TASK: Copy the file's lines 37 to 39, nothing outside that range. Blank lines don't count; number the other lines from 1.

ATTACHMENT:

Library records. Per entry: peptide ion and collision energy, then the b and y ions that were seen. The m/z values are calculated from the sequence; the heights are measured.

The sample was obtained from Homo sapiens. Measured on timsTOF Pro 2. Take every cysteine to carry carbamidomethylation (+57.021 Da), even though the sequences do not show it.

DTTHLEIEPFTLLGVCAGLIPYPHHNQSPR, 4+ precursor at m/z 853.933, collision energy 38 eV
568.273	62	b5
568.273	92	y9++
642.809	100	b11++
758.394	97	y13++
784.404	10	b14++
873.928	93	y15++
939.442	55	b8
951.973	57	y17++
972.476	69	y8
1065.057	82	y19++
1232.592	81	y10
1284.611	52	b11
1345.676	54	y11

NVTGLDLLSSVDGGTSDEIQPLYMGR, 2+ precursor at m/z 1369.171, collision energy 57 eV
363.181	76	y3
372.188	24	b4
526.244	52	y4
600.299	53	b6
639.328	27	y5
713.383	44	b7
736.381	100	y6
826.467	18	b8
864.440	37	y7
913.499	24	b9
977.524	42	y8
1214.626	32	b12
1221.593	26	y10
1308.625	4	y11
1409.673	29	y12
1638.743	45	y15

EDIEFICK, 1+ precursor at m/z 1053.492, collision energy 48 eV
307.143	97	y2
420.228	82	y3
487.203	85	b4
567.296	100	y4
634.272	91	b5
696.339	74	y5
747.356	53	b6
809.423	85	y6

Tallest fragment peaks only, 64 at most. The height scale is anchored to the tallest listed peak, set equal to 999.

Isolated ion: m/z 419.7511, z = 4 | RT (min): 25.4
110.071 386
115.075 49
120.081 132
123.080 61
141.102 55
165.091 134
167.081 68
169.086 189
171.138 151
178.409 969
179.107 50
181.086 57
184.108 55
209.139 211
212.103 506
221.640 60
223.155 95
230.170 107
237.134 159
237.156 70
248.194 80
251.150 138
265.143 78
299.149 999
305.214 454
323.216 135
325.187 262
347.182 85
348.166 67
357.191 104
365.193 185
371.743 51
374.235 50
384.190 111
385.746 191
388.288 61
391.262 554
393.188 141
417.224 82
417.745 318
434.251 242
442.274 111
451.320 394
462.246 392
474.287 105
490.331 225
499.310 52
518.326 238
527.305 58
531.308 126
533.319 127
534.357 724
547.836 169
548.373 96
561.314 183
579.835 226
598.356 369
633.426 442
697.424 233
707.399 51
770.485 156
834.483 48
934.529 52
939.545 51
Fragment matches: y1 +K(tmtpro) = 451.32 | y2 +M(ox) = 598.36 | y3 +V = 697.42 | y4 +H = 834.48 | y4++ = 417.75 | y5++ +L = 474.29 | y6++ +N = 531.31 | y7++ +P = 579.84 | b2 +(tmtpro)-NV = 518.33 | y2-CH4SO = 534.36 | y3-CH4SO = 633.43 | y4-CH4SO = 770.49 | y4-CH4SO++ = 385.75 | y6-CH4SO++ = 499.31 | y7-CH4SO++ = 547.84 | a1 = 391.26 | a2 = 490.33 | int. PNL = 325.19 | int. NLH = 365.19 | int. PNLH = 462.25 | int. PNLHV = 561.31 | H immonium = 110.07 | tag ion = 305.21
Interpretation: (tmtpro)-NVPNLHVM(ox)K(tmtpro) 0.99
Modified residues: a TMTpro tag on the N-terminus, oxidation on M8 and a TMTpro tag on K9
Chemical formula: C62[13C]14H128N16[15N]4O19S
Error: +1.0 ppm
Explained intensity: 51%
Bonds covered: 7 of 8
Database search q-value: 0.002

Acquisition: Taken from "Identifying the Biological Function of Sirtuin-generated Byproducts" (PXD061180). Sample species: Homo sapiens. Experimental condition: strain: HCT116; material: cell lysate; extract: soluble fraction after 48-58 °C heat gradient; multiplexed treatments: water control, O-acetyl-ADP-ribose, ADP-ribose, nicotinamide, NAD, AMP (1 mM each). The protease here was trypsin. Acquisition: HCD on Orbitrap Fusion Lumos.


487.203	85	b4
567.296	100	y4
634.272	91	b5